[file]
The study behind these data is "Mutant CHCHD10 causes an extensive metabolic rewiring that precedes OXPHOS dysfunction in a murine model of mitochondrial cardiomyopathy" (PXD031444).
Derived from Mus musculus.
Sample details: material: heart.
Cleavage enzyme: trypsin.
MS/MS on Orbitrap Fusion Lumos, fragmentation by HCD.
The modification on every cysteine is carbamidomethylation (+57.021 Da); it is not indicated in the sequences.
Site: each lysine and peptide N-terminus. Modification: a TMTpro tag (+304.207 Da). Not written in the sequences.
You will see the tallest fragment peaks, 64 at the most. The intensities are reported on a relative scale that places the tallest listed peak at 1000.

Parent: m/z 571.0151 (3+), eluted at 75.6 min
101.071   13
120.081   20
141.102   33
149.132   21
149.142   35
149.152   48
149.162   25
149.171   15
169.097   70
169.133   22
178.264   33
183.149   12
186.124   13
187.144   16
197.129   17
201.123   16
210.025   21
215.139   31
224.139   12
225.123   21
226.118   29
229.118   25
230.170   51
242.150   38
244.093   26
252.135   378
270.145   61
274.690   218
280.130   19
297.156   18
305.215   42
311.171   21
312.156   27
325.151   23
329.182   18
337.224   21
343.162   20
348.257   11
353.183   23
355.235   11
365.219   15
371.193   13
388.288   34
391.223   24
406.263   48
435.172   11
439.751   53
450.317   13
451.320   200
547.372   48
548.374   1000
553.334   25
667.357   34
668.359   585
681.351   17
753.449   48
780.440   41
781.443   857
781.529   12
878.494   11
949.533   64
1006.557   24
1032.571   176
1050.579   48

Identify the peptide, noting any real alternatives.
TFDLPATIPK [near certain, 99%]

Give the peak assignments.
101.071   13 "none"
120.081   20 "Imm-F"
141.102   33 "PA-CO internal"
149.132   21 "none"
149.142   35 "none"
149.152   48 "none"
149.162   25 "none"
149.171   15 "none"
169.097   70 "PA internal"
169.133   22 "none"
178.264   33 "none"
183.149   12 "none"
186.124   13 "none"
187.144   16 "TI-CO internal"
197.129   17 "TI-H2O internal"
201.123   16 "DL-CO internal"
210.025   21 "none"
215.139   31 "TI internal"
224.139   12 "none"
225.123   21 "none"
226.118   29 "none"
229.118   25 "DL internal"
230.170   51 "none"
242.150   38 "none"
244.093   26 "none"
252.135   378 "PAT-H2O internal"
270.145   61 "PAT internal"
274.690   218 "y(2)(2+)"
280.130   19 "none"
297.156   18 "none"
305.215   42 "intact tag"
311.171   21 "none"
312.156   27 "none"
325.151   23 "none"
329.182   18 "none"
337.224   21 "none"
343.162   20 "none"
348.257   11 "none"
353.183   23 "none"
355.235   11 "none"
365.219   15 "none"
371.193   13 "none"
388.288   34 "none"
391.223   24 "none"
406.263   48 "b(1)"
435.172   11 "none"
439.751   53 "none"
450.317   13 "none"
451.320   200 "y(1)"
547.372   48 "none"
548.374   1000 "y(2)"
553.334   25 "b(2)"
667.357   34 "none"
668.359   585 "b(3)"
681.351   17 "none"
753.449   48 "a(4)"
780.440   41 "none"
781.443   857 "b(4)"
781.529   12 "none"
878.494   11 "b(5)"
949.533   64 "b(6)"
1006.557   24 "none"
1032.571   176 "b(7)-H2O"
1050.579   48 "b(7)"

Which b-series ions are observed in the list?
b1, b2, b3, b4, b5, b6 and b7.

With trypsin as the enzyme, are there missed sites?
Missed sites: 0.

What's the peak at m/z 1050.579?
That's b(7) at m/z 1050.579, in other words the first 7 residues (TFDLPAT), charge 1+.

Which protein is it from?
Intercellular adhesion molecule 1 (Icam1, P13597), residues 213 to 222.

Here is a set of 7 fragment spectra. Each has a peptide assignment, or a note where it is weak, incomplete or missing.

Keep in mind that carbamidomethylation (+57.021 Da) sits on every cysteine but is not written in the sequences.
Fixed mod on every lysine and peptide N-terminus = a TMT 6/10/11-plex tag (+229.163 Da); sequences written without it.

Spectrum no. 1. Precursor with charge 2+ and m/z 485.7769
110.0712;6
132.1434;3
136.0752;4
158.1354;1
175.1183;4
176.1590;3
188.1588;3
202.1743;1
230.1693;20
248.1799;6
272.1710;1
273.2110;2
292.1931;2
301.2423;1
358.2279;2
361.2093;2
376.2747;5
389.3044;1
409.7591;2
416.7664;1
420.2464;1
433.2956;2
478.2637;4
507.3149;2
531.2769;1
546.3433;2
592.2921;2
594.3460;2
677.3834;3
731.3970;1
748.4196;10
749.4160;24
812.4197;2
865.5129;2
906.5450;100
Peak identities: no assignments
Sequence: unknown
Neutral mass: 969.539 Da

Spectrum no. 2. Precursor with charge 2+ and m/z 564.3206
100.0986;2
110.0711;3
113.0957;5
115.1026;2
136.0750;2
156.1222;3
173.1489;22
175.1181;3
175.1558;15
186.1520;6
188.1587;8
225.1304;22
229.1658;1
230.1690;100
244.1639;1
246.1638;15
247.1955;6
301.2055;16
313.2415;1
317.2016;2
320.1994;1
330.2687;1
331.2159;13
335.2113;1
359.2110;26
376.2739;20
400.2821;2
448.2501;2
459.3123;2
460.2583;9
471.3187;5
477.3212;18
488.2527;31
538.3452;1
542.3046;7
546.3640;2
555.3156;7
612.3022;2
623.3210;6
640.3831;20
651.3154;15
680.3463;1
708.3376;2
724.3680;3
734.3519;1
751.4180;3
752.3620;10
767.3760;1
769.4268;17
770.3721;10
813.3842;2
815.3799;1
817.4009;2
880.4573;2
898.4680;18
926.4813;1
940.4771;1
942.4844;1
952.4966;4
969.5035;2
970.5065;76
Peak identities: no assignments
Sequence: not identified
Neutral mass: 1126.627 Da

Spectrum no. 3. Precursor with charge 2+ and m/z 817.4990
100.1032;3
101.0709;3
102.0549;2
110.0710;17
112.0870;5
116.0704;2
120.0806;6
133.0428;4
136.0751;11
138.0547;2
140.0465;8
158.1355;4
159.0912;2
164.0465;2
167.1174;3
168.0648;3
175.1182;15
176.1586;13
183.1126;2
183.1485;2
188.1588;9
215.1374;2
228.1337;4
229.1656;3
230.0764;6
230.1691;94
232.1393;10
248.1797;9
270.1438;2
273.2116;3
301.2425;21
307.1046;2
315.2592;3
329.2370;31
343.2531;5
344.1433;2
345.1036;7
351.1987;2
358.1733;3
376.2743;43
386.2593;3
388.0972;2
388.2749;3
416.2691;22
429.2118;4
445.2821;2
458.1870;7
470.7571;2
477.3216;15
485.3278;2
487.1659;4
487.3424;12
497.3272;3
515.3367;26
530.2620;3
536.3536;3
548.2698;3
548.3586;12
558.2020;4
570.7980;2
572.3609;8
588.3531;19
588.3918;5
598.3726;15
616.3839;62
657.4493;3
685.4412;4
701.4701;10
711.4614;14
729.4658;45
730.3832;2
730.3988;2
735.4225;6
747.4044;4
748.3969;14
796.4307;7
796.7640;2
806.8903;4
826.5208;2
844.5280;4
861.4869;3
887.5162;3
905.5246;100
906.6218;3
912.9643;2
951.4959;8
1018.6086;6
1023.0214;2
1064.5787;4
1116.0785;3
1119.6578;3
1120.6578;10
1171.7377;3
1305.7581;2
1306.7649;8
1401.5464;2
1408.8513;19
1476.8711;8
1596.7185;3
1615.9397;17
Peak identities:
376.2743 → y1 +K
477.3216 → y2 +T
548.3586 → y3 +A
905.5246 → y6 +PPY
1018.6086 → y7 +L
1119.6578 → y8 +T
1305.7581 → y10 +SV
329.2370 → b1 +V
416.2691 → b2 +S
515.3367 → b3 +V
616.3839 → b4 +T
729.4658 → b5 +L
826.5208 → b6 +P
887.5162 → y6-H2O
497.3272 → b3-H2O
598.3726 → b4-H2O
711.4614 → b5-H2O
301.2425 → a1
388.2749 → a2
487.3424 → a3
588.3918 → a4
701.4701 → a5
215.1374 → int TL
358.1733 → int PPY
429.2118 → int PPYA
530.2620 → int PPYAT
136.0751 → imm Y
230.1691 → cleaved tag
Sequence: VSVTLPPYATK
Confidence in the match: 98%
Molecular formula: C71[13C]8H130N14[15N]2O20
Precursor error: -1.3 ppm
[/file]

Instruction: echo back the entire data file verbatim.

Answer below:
The study behind these data is "Mutant CHCHD10 causes an extensive metabolic rewiring that precedes OXPHOS dysfunction in a murine model of mitochondrial cardiomyopathy" (PXD031444).
Derived from Mus musculus.
Sample details: material: heart.
Cleavage enzyme: trypsin.
MS/MS on Orbitrap Fusion Lumos, fragmentation by HCD.
The modification on every cysteine is carbamidomethylation (+57.021 Da); it is not indicated in the sequences.
Site: each lysine and peptide N-terminus. Modification: a TMTpro tag (+304.207 Da). Not written in the sequences.
You will see the tallest fragment peaks, 64 at the most. The intensities are reported on a relative scale that places the tallest listed peak at 1000.

Parent: m/z 571.0151 (3+), eluted at 75.6 min
101.071   13
120.081   20
141.102   33
149.132   21
149.142   35
149.152   48
149.162   25
149.171   15
169.097   70
169.133   22
178.264   33
183.149   12
186.124   13
187.144   16
197.129   17
201.123   16
210.025   21
215.139   31
224.139   12
225.123   21
226.118   29
229.118   25
230.170   51
242.150   38
244.093   26
252.135   378
270.145   61
274.690   218
280.130   19
297.156   18
305.215   42
311.171   21
312.156   27
325.151   23
329.182   18
337.224   21
343.162   20
348.257   11
353.183   23
355.235   11
365.219   15
371.193   13
388.288   34
391.223   24
406.263   48
435.172   11
439.751   53
450.317   13
451.320   200
547.372   48
548.374   1000
553.334   25
667.357   34
668.359   585
681.351   17
753.449   48
780.440   41
781.443   857
781.529   12
878.494   11
949.533   64
1006.557   24
1032.571   176
1050.579   48

Identify the peptide, noting any real alternatives.
TFDLPATIPK [near certain, 99%]

Give the peak assignments.
101.071   13 "none"
120.081   20 "Imm-F"
141.102   33 "PA-CO internal"
149.132   21 "none"
149.142   35 "none"
149.152   48 "none"
149.162   25 "none"
149.171   15 "none"
169.097   70 "PA internal"
169.133   22 "none"
178.264   33 "none"
183.149   12 "none"
186.124   13 "none"
187.144   16 "TI-CO internal"
197.129   17 "TI-H2O internal"
201.123   16 "DL-CO internal"
210.025   21 "none"
215.139   31 "TI internal"
224.139   12 "none"
225.123   21 "none"
226.118   29 "none"
229.118   25 "DL internal"
230.170   51 "none"
242.150   38 "none"
244.093   26 "none"
252.135   378 "PAT-H2O internal"
270.145   61 "PAT internal"
274.690   218 "y(2)(2+)"
280.130   19 "none"
297.156   18 "none"
305.215   42 "intact tag"
311.171   21 "none"
312.156   27 "none"
325.151   23 "none"
329.182   18 "none"
337.224   21 "none"
343.162   20 "none"
348.257   11 "none"
353.183   23 "none"
355.235   11 "none"
365.219   15 "none"
371.193   13 "none"
388.288   34 "none"
391.223   24 "none"
406.263   48 "b(1)"
435.172   11 "none"
439.751   53 "none"
450.317   13 "none"
451.320   200 "y(1)"
547.372   48 "none"
548.374   1000 "y(2)"
553.334   25 "b(2)"
667.357   34 "none"
668.359   585 "b(3)"
681.351   17 "none"
753.449   48 "a(4)"
780.440   41 "none"
781.443   857 "b(4)"
781.529   12 "none"
878.494   11 "b(5)"
949.533   64 "b(6)"
1006.557   24 "none"
1032.571   176 "b(7)-H2O"
1050.579   48 "b(7)"

Which b-series ions are observed in the list?
b1, b2, b3, b4, b5, b6 and b7.

With trypsin as the enzyme, are there missed sites?
Missed sites: 0.

What's the peak at m/z 1050.579?
That's b(7) at m/z 1050.579, in other words the first 7 residues (TFDLPAT), charge 1+.

Which protein is it from?
Intercellular adhesion molecule 1 (Icam1, P13597), residues 213 to 222.

Here is a set of 7 fragment spectra. Each has a peptide assignment, or a note where it is weak, incomplete or missing.

Keep in mind that carbamidomethylation (+57.021 Da) sits on every cysteine but is not written in the sequences.
Fixed mod on every lysine and peptide N-terminus = a TMT 6/10/11-plex tag (+229.163 Da); sequences written without it.

Spectrum no. 1. Precursor with charge 2+ and m/z 485.7769
110.0712;6
132.1434;3
136.0752;4
158.1354;1
175.1183;4
176.1590;3
188.1588;3
202.1743;1
230.1693;20
248.1799;6
272.1710;1
273.2110;2
292.1931;2
301.2423;1
358.2279;2
361.2093;2
376.2747;5
389.3044;1
409.7591;2
416.7664;1
420.2464;1
433.2956;2
478.2637;4
507.3149;2
531.2769;1
546.3433;2
592.2921;2
594.3460;2
677.3834;3
731.3970;1
748.4196;10
749.4160;24
812.4197;2
865.5129;2
906.5450;100
Peak identities: no assignments
Sequence: unknown
Neutral mass: 969.539 Da

Spectrum no. 2. Precursor with charge 2+ and m/z 564.3206
100.0986;2
110.0711;3
113.0957;5
115.1026;2
136.0750;2
156.1222;3
173.1489;22
175.1181;3
175.1558;15
186.1520;6
188.1587;8
225.1304;22
229.1658;1
230.1690;100
244.1639;1
246.1638;15
247.1955;6
301.2055;16
313.2415;1
317.2016;2
320.1994;1
330.2687;1
331.2159;13
335.2113;1
359.2110;26
376.2739;20
400.2821;2
448.2501;2
459.3123;2
460.2583;9
471.3187;5
477.3212;18
488.2527;31
538.3452;1
542.3046;7
546.3640;2
555.3156;7
612.3022;2
623.3210;6
640.3831;20
651.3154;15
680.3463;1
708.3376;2
724.3680;3
734.3519;1
751.4180;3
752.3620;10
767.3760;1
769.4268;17
770.3721;10
813.3842;2
815.3799;1
817.4009;2
880.4573;2
898.4680;18
926.4813;1
940.4771;1
942.4844;1
952.4966;4
969.5035;2
970.5065;76
Peak identities: no assignments
Sequence: not identified
Neutral mass: 1126.627 Da

Spectrum no. 3. Precursor with charge 2+ and m/z 817.4990
100.1032;3
101.0709;3
102.0549;2
110.0710;17
112.0870;5
116.0704;2
120.0806;6
133.0428;4
136.0751;11
138.0547;2
140.0465;8
158.1355;4
159.0912;2
164.0465;2
167.1174;3
168.0648;3
175.1182;15
176.1586;13
183.1126;2
183.1485;2
188.1588;9
215.1374;2
228.1337;4
229.1656;3
230.0764;6
230.1691;94
232.1393;10
248.1797;9
270.1438;2
273.2116;3
301.2425;21
307.1046;2
315.2592;3
329.2370;31
343.2531;5
344.1433;2
345.1036;7
351.1987;2
358.1733;3
376.2743;43
386.2593;3
388.0972;2
388.2749;3
416.2691;22
429.2118;4
445.2821;2
458.1870;7
470.7571;2
477.3216;15
485.3278;2
487.1659;4
487.3424;12
497.3272;3
515.3367;26
530.2620;3
536.3536;3
548.2698;3
548.3586;12
558.2020;4
570.7980;2
572.3609;8
588.3531;19
588.3918;5
598.3726;15
616.3839;62
657.4493;3
685.4412;4
701.4701;10
711.4614;14
729.4658;45
730.3832;2
730.3988;2
735.4225;6
747.4044;4
748.3969;14
796.4307;7
796.7640;2
806.8903;4
826.5208;2
844.5280;4
861.4869;3
887.5162;3
905.5246;100
906.6218;3
912.9643;2
951.4959;8
1018.6086;6
1023.0214;2
1064.5787;4
1116.0785;3
1119.6578;3
1120.6578;10
1171.7377;3
1305.7581;2
1306.7649;8
1401.5464;2
1408.8513;19
1476.8711;8
1596.7185;3
1615.9397;17
Peak identities:
376.2743 → y1 +K
477.3216 → y2 +T
548.3586 → y3 +A
905.5246 → y6 +PPY
1018.6086 → y7 +L
1119.6578 → y8 +T
1305.7581 → y10 +SV
329.2370 → b1 +V
416.2691 → b2 +S
515.3367 → b3 +V
616.3839 → b4 +T
729.4658 → b5 +L
826.5208 → b6 +P
887.5162 → y6-H2O
497.3272 → b3-H2O
598.3726 → b4-H2O
711.4614 → b5-H2O
301.2425 → a1
388.2749 → a2
487.3424 → a3
588.3918 → a4
701.4701 → a5
215.1374 → int TL
358.1733 → int PPY
429.2118 → int PPYA
530.2620 → int PPYAT
136.0751 → imm Y
230.1691 → cleaved tag
Sequence: VSVTLPPYATK
Confidence in the match: 98%
Molecular formula: C71[13C]8H130N14[15N]2O20
Precursor error: -1.3 ppm